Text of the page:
News / Africa

    Guinea Electoral Commission to Decide New Date for Vote

    Guinean soldiers remove boxes filled with electoral materials from a warehouse on fire in a military camp in Conakry, 16 Sep 2010
    Guinean soldiers remove boxes filled with electoral materials from a warehouse on fire in a military camp in Conakry, 16 Sep 2010

    Guinea's Electoral Commission will meet again with interim Prime Minister Jean-Marie Dore to try to find a new date for the country's postponed presidential election. Members of the electoral commission say they are hopeful this meeting will produce a new date for the poll after the commission failed to meet with Prime Minister Dore late Thursday.

    Guinea's presidential run-off was postponed and all campaigning suspended after two days of violence between supporters of former prime minister Cellou Diallo and long-time opposition leader Alpha Conde. Police used tear gas to break up clashes that followed last week's conviction of two senior electoral officials found guilty of falsifying results from June's first round of voting.

    Conde's campaign director Makale Traore says there is no point rushing ahead with a vote that would be so flawed people will reject its outcome.

    Traore says everyone now understands that it is more important to correct the irregularities than to fix a date. Traore says Conde's party wants to have transparent elections when all the flaws have been corrected, so the results of the vote will be accepted by all Guineans.

    Voter M'Mah Camara says she was happy that the vote has been postponed.

    Camara says nothing is organized for the vote, so having an election now would not be good for the country or its people. Guinea has already suffered enough, she says. It is better to give the electoral commission one or two weeks to better prepare.

    The electoral commission itself says it is not ready for the vote because it is still waiting for the delivery of 450,000 new polling cards and is rushing to establish more than 1,000 new polling stations for voters in rural areas.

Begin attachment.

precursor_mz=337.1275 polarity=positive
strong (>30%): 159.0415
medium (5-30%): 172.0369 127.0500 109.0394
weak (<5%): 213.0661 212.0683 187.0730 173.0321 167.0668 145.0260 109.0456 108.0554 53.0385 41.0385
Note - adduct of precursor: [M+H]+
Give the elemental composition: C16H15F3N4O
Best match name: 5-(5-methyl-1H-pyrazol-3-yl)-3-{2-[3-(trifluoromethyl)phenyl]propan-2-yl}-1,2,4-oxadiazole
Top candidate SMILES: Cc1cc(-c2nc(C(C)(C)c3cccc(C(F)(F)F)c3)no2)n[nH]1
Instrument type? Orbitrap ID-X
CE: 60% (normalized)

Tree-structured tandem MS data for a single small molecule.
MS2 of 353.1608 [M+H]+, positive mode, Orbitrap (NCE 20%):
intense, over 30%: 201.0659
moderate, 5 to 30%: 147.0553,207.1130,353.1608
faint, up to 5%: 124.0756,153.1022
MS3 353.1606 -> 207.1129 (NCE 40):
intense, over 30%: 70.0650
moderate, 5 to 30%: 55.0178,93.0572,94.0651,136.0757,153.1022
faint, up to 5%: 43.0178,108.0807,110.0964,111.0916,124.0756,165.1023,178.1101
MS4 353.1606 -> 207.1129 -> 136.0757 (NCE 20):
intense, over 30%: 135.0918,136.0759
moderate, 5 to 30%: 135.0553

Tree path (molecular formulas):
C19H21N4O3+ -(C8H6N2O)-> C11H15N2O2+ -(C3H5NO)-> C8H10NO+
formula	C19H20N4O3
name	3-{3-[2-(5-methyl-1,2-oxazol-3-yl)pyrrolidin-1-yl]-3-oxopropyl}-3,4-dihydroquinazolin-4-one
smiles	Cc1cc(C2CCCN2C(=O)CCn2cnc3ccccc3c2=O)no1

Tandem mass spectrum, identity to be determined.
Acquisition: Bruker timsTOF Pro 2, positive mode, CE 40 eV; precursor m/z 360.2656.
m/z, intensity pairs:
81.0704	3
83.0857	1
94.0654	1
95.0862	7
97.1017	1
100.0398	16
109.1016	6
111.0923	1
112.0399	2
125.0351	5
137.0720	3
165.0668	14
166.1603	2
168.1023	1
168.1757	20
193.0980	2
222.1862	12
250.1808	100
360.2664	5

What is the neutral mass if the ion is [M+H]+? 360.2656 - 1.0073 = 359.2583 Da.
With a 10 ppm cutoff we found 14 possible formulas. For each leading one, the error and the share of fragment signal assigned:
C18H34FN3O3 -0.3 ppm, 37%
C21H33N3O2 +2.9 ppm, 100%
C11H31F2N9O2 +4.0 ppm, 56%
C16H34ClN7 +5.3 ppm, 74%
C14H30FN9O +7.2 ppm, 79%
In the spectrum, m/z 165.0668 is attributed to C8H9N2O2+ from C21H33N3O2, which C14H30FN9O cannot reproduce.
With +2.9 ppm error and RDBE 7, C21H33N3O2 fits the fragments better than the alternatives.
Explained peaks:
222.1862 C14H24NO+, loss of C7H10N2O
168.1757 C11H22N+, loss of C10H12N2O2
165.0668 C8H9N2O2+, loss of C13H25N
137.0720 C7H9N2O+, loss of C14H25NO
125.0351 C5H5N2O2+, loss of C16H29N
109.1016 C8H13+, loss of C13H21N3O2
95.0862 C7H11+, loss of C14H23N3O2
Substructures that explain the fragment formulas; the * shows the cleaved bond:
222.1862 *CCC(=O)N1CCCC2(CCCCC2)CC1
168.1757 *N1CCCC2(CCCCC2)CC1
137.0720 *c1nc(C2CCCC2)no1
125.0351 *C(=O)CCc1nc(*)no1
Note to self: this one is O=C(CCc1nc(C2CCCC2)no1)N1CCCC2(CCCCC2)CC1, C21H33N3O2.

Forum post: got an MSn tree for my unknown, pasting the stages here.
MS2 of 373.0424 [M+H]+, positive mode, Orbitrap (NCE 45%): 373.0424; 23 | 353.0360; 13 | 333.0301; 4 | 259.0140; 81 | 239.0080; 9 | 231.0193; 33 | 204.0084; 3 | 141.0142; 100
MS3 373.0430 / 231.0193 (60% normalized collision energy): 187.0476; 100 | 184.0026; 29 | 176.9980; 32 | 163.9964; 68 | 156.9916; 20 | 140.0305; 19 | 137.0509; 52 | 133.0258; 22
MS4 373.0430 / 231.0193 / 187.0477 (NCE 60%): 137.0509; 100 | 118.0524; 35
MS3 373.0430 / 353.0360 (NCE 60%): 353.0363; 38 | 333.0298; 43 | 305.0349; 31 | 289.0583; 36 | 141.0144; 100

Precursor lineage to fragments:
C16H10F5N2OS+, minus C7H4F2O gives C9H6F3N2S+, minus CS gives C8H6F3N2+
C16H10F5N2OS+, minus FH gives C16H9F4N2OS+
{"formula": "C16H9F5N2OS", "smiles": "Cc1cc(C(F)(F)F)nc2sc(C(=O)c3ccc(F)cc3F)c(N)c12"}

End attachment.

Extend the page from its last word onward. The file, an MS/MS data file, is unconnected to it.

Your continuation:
Voter Abdou Diaby says these logistical delays undermine the commission's credibility

    Diaby says an institution like the National Independent Electoral Commission has every means the State has provided - financial means and logistics. Even so this institution is behaving like this. It's shameful, he says. It's humiliating.

    Cellou Diallo supporters say Alpha Conde's campaign wants the poll delayed because Diallo won more than twice as many votes as Conde in the first round, making him the clear frontrunner in this head-to-head run-off.

    Mamadou Bah Baddikoo, the spokesman for the alliance of political parties backing Diallo, says the law needs to be respected for elections to take place. He says Conde's campaign should stop their delaying tactics and that it's not possible to come out each morning with a new request to delay the elections indefinitely. He says it's not solely up to the candidates to impose conditions which vary all the time. Baddikoo says the Guinean people have been waiting for this election for a long time and it's time for equivocations to stop.

    Voter Salematou Bangoura agrees that Sunday's vote should have gone ahead as planned.

    Bangoura says delaying the vote is not good because people now really want to have a new president. After everything that has happened in Guinea, the country needs a new president, a new president who will help young people.

    This vote is meant to return the country to constitutional order after nearly two years of military rule. The acting military chief, General Sekouba Konate, has reaffirmed his support for the electoral process and says soldiers will back whomever emerges as the winner.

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